October 21, 2019 § Leave a comment
IN THE EARLY 1880s in San Francisco, Samuel Marsden Brookes had been hard at work, waiting patiently for better times. His paintings, of which he by now had a large number, were stacked all around the studio, with good prices affixed to them. Once Brookes put a price on a canvas, not even Satan himself could make him reduce it.
One portrayed a life-size peacock, posed on a balustrade before a palatial country house. The painting had been languishing in Brookes’ studio for quite some time, waiting for a buyer. The longer the bird remained on his hands, the higher Brookes jacked up the price. He had started at $750, a figure already pronounced much too high by his dealer. Out of sheer spite Brookes immediately raised it to $1,000. Thereafter, the price of the peacock had steadily escalated. From $1,000 it went to $1,200, then $1,500, then $1,700. By the time Timothy Hopkins, adopted son of the late Mark Hopkins, came to see the painting, the price had soared to $2,000. A few days later, when Timothy returned with Mark Hopkins’ widow for a second look, Brookes promptly raised the price to $2,500, announcing that, while he did not have any money he did have the picture, “and here it stays until I get my price.” In the face of such rapid developments, Mrs. Hopkins surrendered on the spot, adding two still lifes, one with apples, one with fish, for a total of $3,000.
The idea of the solitary artist brandishing his mahlstick on the ramparts of High Art, willing to die, yet prevailing in the end, was inspiring. However, it was merely the exception confirming the rule.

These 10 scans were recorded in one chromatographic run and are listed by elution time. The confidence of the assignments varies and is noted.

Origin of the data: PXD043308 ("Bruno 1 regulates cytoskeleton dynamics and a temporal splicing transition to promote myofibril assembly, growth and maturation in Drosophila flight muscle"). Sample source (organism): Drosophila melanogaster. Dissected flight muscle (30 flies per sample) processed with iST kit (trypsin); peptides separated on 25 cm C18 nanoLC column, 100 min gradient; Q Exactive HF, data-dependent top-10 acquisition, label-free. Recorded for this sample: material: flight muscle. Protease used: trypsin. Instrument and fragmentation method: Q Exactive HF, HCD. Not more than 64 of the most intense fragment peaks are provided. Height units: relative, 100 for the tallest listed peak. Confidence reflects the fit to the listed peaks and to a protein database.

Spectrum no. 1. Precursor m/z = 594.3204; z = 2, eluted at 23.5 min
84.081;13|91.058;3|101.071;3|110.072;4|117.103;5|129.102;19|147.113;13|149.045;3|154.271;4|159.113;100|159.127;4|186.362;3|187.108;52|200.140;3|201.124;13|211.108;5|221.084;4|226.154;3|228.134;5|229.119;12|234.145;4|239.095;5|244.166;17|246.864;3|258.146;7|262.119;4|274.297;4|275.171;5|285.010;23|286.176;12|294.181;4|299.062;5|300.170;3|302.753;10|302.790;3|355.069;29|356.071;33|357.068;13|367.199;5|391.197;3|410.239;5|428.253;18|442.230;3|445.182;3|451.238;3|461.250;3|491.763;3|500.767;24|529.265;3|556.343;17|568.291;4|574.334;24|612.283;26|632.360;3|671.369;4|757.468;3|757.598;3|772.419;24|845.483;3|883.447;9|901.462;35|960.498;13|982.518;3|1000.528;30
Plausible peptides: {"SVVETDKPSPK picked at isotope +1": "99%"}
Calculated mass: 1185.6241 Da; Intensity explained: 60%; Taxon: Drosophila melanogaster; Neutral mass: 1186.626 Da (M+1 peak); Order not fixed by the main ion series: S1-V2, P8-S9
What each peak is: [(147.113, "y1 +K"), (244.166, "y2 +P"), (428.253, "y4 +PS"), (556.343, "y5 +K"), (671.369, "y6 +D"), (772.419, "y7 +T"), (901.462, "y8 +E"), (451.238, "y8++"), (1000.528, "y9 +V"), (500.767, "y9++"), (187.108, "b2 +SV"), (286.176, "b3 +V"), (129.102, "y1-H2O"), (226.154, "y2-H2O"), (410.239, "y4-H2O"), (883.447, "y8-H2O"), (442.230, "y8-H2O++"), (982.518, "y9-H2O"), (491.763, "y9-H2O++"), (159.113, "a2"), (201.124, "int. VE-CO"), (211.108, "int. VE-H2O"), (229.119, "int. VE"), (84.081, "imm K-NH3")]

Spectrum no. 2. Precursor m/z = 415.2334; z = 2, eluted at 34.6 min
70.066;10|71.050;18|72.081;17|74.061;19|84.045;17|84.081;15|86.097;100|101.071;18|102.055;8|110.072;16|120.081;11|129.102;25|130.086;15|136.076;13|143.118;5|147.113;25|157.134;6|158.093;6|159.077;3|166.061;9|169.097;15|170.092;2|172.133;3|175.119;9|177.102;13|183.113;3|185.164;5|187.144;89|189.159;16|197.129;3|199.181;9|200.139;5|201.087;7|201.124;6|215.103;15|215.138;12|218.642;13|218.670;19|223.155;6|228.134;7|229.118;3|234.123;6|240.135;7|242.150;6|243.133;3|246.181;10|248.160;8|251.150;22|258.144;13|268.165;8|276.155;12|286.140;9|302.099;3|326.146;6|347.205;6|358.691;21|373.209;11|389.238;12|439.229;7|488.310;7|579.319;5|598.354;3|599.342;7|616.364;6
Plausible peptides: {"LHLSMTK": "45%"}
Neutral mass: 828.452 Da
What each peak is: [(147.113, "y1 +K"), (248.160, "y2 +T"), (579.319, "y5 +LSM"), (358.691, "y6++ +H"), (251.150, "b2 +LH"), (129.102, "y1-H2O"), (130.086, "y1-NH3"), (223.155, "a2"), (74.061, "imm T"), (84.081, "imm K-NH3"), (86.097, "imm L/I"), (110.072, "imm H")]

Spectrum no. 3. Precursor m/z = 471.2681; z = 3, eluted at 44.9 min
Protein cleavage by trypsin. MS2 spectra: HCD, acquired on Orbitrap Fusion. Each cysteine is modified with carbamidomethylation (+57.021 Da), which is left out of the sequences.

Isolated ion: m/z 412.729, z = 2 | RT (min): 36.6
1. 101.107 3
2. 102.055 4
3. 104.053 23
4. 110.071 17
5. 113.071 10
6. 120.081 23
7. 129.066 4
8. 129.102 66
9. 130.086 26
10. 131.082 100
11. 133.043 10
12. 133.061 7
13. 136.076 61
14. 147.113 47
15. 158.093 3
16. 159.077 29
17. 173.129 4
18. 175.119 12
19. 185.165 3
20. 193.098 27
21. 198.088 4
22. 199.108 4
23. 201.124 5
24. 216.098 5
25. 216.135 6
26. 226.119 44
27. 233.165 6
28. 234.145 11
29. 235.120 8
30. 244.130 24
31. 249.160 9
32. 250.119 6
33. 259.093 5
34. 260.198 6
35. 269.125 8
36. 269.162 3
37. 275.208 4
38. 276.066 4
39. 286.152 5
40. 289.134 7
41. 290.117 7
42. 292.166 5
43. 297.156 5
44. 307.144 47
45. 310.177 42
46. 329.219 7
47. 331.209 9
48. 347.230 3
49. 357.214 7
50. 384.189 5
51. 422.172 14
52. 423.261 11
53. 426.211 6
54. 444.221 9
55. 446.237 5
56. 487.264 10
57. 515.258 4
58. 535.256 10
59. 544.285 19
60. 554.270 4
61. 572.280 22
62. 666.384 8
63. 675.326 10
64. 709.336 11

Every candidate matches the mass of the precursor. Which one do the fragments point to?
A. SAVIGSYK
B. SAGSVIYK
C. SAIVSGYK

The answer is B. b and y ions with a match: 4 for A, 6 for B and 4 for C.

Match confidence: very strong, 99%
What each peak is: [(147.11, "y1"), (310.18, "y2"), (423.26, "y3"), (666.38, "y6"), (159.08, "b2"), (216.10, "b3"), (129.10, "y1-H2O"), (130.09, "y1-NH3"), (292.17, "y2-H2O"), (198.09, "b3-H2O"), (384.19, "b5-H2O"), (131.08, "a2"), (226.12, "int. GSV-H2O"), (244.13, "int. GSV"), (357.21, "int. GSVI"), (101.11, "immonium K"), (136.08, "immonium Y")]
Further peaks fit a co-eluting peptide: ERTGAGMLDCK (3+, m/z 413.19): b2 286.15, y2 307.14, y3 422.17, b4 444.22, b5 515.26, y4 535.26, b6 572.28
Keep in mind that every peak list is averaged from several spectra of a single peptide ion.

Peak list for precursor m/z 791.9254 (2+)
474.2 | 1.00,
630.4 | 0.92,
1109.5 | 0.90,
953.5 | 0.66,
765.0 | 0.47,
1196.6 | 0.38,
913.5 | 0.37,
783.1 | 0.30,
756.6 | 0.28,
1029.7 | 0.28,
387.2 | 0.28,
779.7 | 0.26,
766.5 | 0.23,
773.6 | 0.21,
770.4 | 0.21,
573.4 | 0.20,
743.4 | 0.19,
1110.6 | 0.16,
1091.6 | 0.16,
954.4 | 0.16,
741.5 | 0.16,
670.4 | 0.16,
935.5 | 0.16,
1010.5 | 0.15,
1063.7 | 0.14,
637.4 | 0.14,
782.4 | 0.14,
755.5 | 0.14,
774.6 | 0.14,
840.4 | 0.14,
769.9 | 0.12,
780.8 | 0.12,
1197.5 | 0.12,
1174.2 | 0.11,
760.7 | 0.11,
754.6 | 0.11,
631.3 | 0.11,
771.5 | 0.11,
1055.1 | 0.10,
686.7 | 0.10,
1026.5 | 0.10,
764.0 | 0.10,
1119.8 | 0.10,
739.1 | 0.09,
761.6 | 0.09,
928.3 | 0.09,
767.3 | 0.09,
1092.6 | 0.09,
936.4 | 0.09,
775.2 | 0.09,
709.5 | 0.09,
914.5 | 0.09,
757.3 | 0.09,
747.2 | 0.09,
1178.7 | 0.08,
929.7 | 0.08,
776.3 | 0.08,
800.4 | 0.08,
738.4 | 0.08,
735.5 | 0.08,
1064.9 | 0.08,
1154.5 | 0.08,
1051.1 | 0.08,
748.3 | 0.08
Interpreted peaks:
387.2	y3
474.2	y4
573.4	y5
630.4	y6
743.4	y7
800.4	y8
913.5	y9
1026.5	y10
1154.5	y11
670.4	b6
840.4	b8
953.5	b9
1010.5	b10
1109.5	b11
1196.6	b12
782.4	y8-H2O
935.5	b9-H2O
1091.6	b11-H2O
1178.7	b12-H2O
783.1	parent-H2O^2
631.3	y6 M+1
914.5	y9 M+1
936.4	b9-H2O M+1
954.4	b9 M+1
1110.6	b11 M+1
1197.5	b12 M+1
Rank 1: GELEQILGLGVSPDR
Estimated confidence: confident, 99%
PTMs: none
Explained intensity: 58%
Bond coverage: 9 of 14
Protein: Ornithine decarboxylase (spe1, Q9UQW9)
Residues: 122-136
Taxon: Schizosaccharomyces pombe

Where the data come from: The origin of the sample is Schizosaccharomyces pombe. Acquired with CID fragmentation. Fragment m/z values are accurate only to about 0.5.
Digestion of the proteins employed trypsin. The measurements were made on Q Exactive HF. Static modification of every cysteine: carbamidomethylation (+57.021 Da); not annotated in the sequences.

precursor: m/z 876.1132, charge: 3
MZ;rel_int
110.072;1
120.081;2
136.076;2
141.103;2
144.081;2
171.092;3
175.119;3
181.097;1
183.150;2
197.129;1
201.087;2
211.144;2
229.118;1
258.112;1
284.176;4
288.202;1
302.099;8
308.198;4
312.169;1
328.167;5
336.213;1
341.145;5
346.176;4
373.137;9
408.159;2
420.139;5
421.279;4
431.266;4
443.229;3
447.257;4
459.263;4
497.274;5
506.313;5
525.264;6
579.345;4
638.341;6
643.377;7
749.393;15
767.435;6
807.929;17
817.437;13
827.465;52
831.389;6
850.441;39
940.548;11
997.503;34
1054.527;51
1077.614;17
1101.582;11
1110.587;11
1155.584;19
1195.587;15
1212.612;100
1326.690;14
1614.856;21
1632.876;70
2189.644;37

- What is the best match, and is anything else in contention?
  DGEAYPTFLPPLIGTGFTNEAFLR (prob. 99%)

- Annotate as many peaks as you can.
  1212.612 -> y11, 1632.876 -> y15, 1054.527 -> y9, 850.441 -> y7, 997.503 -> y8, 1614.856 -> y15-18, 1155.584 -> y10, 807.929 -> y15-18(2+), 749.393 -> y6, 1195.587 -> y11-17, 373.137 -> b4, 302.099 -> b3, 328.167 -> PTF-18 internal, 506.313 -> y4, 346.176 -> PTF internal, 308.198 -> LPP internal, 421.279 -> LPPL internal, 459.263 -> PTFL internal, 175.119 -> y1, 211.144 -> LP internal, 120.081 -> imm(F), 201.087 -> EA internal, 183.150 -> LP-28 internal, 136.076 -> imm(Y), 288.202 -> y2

— From Artful Players: Artistic Life in Early San Francisco by Birgitta Hjalmarson
March 26, 2019 § Leave a comment
By THOMAS REYNOLDS
He’d lived in the flat on California Street for 37 years. Suddenly late one afternoon Jim Scott realized something was wrong. He called 911 and tried to answer all the dispatcher’s questions. Finally he told her: “Look, I have to get out of here. My room is full of black smoke.”
Sparks from a welder working next door had started a fire. The squadrons of firefighters soon on the scene flooded the blaze before it reached Scott’s apartment — but only after they had bashed in his ceiling and windows, leaving his home a soggy and smoky mess.
In his book, The Al Tarik, Scott, now 96, gently unfolds the story of the three years that followed and landed him in a residential hotel on Sutter Street he describes as “a century-old San Francisco pile” that is “a refuge for those like myself who in their last years have been roughed up and tossed on the rocks and shoals.”
At first his landlord assured Scott he would be back in his apartment within a few months. He moved in temporarily with a neighbor across the alley. But as the renovation of the building languished, he needed another place to stay, and found no good options. So he moved back into his charred apartment.